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I just read this question and stumbled upon the following quote:

Scala treats == as if it were defined as follows in class Any:

final def == (that: Any): Boolean = 
  if (null eq this) (null eq that) else (this equals that)

The (null eq this) part made me wonder: Is it actually possible to call methods on null pointers? Can this be null in Scala?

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You are confusing the abstraction with the implementation. Abstractly, one can call methods on null, such as ==. The implementation on the JVM, obviously, does not invoke methods on a null pointer. –  Daniel C. Sobral Apr 9 '12 at 14:48

3 Answers 3

up vote 7 down vote accepted

Check out the Scala language specification, namely 6.3 The Null Value chapter:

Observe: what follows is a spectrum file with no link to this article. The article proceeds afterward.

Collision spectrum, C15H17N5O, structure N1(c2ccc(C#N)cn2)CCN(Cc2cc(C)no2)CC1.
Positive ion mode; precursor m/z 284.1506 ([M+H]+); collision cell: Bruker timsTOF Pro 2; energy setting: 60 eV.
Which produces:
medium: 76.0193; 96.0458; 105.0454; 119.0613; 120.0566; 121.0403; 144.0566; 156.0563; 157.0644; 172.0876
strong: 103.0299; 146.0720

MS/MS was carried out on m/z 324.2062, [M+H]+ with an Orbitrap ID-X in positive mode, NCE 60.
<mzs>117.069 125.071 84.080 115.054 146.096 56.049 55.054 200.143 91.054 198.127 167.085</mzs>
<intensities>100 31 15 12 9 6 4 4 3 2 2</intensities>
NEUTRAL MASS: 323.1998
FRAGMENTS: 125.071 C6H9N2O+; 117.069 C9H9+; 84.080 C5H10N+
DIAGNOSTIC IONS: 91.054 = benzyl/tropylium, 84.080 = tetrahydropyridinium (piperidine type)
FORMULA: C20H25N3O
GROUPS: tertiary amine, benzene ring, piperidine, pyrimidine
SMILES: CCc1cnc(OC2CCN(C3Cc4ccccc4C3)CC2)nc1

The null value is of type scala.Null, and is thus compatible with every reference type. It denotes a reference value which refers to a special “null” object. This object implements methods in class scala.AnyRef as follows:

eq(x) and ==(x) return true if the argument x is also the “null” object.

ne(x) and !=(x) return true if the argument x is not also the “null” object.

This means that semantically when you compare something with null literal or null literal with something you are actually referring to method of a special scala.Null class. Treat null literal as a shorthand for that class.

Of course at the implementation level it is optimized and ordinary null is used.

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null is the only instance of Null class and it's a valid object. Null is a subtype of all reference types.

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I'm pretty new to Scala, but the only way I see that as being possible is due to the fact that "null" itself is an instance of Null, and not exactly a special value like "null" in Java.

http://blog.sanaulla.info/2009/07/12/nothingness/

This article helped me understand this a bit better.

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